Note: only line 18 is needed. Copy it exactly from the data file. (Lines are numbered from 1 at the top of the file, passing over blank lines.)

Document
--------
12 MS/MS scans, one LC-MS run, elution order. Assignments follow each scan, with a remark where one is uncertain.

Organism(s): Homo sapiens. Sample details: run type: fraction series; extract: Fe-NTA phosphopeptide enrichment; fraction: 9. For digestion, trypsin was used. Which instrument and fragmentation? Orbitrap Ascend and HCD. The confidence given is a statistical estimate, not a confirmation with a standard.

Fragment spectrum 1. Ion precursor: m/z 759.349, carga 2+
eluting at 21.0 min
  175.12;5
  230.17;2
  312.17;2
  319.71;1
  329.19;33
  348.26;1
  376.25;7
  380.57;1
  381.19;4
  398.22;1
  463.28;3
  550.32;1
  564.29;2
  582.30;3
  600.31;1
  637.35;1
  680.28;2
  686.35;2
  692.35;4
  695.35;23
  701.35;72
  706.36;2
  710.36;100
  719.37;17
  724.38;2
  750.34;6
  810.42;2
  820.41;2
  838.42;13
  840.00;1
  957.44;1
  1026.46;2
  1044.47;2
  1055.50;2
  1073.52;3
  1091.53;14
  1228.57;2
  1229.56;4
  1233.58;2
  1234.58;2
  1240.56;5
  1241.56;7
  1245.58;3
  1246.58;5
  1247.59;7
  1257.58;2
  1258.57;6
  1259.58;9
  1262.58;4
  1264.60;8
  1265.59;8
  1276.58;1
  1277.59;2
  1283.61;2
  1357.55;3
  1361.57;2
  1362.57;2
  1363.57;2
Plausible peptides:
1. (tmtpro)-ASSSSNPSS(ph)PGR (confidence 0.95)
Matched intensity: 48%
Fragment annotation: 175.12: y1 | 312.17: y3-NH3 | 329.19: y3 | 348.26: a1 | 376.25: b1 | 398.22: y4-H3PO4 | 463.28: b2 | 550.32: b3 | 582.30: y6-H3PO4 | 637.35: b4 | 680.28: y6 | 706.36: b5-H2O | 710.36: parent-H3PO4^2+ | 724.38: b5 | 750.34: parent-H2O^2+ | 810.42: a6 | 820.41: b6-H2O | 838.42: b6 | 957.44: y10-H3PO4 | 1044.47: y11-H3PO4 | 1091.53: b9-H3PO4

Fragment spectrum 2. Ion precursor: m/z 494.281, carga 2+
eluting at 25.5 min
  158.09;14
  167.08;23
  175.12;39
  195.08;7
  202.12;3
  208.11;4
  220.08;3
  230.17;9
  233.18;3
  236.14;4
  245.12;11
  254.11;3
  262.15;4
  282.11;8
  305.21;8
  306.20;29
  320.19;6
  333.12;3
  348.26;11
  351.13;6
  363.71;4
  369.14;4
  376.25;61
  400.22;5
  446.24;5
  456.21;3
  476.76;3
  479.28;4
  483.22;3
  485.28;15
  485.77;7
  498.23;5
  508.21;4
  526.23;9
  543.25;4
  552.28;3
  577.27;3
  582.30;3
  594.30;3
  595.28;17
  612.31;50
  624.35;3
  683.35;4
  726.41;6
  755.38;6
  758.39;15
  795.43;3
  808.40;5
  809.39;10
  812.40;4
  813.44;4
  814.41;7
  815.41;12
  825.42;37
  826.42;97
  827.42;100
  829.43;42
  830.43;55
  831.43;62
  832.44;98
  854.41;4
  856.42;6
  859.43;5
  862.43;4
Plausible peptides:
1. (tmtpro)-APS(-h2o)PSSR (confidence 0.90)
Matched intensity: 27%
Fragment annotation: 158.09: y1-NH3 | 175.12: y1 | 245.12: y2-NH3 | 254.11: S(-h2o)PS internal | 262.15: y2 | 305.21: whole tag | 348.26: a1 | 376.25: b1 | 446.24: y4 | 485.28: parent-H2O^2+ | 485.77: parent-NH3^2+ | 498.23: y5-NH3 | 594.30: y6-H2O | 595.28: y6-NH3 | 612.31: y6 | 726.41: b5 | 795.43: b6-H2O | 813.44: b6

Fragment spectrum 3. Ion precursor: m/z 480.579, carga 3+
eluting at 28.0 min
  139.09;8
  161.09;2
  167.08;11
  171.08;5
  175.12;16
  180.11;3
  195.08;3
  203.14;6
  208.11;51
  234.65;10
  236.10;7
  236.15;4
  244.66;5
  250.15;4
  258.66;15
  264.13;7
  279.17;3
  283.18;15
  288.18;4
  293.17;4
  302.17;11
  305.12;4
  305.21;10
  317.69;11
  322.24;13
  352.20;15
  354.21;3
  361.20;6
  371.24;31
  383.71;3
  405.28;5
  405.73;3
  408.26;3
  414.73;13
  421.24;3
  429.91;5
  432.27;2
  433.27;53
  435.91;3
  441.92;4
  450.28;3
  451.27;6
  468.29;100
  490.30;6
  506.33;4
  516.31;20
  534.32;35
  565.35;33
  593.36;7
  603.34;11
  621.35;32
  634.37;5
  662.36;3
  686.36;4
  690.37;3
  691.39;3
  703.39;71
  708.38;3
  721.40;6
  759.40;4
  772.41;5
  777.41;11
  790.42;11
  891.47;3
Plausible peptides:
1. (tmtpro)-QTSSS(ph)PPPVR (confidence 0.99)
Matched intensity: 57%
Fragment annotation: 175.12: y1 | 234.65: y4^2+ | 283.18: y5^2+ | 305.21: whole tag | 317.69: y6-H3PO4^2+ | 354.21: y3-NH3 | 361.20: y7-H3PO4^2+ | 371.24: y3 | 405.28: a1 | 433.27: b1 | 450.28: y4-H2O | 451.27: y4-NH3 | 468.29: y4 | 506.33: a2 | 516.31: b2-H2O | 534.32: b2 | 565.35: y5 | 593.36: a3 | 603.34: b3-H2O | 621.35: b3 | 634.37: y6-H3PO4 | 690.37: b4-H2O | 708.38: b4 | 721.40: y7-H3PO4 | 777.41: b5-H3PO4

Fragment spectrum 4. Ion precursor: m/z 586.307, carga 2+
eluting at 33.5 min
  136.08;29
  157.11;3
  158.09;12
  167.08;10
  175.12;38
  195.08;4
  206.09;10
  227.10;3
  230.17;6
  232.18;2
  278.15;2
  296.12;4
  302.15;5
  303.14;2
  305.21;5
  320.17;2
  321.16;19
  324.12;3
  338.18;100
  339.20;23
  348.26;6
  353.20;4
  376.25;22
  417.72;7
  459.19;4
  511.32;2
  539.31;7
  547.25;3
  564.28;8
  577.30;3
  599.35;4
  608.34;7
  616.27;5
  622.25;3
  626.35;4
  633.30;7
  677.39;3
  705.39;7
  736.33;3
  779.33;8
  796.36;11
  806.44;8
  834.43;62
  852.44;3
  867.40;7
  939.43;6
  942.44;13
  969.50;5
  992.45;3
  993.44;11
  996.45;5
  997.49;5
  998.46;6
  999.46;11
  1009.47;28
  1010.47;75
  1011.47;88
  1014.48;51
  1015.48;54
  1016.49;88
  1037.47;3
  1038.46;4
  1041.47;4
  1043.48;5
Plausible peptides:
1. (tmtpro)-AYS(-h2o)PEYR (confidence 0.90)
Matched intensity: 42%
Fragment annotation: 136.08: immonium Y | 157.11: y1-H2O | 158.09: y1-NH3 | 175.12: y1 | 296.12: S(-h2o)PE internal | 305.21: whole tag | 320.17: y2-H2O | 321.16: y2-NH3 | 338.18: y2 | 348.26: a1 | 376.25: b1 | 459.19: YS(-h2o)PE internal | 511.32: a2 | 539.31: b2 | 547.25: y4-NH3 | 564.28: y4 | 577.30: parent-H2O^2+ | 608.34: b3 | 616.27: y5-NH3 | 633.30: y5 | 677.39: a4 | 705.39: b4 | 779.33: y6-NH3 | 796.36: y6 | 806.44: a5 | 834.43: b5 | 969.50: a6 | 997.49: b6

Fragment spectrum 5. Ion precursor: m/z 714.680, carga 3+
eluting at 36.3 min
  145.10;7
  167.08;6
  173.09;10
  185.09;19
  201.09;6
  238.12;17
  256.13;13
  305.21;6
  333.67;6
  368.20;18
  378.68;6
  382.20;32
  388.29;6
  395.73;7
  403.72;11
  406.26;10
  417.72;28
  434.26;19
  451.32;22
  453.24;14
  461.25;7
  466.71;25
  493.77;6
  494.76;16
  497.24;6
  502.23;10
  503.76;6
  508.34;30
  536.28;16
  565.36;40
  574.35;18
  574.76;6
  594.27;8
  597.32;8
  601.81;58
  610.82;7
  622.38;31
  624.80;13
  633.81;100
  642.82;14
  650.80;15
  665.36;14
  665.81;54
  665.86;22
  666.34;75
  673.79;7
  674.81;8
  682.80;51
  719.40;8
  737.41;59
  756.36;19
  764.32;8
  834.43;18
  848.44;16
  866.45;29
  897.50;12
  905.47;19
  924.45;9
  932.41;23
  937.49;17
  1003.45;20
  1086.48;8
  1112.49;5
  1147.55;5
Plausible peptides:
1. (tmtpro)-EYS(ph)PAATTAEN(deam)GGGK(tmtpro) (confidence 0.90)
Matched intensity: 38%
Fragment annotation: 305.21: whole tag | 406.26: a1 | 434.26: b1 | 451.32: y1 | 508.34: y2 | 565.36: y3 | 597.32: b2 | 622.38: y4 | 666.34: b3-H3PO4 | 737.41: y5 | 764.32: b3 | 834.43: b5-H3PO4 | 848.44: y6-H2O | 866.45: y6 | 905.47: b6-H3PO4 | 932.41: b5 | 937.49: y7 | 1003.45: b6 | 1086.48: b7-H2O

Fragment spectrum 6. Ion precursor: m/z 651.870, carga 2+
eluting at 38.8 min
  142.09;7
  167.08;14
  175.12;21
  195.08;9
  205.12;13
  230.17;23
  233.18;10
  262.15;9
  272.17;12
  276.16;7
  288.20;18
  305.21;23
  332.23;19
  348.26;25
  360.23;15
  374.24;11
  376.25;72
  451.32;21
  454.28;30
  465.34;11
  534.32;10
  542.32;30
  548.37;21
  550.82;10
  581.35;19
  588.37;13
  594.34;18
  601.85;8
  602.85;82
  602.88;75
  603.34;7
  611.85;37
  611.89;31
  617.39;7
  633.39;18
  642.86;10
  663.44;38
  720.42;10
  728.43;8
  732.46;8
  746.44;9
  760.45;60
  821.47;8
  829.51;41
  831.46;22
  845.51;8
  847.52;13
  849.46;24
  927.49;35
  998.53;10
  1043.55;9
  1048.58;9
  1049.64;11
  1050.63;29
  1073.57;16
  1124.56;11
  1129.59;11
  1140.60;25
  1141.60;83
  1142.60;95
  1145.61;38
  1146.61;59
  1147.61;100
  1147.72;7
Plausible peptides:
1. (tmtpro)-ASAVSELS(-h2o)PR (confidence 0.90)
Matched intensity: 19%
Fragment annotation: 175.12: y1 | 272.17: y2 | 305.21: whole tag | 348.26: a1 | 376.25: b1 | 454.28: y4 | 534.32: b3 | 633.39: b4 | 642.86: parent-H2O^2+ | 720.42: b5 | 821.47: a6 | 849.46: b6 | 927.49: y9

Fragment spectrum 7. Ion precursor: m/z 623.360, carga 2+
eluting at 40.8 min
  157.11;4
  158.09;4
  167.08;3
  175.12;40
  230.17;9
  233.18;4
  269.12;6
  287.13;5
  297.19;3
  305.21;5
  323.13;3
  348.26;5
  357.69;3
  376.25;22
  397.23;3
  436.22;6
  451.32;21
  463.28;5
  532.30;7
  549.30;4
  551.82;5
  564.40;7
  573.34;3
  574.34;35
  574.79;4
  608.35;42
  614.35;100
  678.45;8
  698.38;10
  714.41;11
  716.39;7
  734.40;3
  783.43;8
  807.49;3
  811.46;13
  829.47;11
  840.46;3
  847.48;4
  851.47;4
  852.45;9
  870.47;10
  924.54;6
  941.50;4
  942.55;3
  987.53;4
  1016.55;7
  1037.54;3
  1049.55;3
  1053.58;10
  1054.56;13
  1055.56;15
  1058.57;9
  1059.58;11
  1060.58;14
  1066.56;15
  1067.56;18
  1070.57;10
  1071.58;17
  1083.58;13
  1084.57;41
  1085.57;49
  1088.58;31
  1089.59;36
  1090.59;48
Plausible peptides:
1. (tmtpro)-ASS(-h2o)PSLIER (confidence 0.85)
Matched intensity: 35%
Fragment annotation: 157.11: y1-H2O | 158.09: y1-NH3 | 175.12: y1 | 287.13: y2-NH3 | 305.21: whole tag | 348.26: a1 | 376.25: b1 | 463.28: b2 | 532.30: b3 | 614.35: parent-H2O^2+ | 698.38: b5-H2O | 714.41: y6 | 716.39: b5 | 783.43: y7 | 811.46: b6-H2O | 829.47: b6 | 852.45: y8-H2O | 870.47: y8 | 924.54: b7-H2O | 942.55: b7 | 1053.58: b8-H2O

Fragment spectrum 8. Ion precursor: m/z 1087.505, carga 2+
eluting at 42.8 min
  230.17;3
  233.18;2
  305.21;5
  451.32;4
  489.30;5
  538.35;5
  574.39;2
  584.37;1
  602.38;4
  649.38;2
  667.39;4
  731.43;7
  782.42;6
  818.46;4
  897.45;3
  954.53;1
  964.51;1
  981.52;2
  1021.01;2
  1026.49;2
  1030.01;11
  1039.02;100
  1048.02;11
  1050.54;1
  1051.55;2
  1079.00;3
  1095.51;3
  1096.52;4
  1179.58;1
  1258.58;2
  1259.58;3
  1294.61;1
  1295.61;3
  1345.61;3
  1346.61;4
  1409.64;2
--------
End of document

  582.30;3